A lifeline for small businesses and nonprofits


Good afternoon,

In recent months, this column I have advocated for the use of some of the state’s more than $1 billion in Cares Act funding to assist businesses and nonprofits that have been hammered by the pandemic.

Much of the Cares money is earmarked for unemployment benefits that continue to run at record levels. That’s a topic for another day.

The process took a while. Navigating the dos and don’ts of the legislation isn’t easy. Other states launched programs, sometimes with existing funds, an example in Delaware was the HELP program for restaurants and other enterprises that had trouble receiving Payroll Protection and other assistance.

Other states did things on the fly before the details were worked out and Uncle Sam gave the OK.

Finally, a more cautious State of Delaware, with financial assistance from New Castle County, announced the launch a grant program next month that will offer a lifeline without the use of additional debt.

It’s the right approach.

At this point, the anticipated “V” shaped Covid-19 downturn and recovery may look like a W with a modest recovery and modest downturns as businesses dig in for the long haul.Businesses and nonprofits that can deal with this curve will need to improve their balance sheets.

So far, efforts like the Federal Reserve’s Main Street lending program are by some accounts not drawing much activity from bigger banks.Potential borrowers are skittish about taking on additional debt and banks have little appetite for riskier loans, even with some federal backing.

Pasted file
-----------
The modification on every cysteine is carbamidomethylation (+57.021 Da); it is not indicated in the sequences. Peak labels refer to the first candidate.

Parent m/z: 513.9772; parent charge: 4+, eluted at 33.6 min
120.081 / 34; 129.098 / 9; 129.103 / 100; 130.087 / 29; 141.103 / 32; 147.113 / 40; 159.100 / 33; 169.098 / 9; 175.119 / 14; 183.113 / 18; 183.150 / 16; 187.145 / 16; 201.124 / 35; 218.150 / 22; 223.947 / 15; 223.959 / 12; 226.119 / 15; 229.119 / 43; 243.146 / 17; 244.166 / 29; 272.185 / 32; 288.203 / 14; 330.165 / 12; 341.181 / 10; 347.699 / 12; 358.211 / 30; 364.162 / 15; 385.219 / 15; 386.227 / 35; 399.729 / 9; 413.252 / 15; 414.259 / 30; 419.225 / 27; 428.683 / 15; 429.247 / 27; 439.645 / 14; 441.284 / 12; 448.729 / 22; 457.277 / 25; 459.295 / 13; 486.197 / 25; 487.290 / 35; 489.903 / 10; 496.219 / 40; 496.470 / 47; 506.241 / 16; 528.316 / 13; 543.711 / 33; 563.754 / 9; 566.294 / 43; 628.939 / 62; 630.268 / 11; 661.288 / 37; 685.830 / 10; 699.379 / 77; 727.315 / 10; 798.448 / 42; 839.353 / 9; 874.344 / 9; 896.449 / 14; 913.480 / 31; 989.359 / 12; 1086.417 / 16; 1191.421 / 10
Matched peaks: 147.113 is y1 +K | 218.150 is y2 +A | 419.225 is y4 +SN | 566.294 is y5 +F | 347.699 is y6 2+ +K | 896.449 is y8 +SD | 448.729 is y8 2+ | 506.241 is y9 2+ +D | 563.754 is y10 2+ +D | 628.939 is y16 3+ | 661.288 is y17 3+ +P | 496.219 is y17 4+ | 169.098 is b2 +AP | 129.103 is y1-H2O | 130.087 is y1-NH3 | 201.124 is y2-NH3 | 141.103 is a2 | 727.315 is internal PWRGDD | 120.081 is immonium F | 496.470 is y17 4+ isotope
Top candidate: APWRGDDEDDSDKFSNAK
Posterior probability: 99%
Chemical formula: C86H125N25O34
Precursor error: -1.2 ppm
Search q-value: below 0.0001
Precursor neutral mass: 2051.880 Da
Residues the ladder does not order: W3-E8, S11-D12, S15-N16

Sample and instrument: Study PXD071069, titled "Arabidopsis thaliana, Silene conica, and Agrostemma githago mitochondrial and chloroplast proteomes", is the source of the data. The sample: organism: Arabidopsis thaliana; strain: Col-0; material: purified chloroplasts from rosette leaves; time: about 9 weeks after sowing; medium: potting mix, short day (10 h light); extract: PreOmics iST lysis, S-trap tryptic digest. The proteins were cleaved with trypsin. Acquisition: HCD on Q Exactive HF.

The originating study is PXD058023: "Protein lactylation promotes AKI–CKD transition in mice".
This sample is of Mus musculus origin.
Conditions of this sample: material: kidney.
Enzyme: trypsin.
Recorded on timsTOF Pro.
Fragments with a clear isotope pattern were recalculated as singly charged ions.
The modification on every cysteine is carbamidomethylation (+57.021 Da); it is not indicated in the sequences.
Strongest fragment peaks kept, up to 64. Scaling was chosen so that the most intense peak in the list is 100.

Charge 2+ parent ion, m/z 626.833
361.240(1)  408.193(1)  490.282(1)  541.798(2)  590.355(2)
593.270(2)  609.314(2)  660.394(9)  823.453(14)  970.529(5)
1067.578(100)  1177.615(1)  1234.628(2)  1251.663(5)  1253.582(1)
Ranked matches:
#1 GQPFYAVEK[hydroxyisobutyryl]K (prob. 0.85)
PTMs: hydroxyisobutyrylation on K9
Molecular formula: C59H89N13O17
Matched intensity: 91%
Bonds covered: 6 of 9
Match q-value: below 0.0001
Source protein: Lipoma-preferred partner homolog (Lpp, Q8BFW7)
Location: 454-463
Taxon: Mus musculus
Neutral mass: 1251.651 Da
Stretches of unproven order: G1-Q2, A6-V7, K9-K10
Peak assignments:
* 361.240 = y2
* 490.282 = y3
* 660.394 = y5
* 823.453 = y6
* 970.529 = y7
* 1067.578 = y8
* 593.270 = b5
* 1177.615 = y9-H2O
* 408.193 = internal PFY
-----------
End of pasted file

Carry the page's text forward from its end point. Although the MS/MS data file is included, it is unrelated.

Almost as significant over the long term as the grant option is the $20 million in state broadband internet investments. It’s part of a continuing program to reach rural areas out of the range of ground-based cable systems that depend on high population density.

The urgency for this program comes from the need to enhance remote learning as the process of reopening schools continues.

But that’s not all. The investment will also pay off business development. Small businesses and agribusinesses in rural areas need high-speed access at a modest cost.

Another priority comes in more heavily populated areas with low-income residents are struggling with distance learning and employment. Programs are in place but more needs to be done to narrow the digital divide.

The focus going forward on national, state, and local levels should be on investments that have long-term benefits. The above programs are a step in the right direction. – Doug Rainey, chief content officer.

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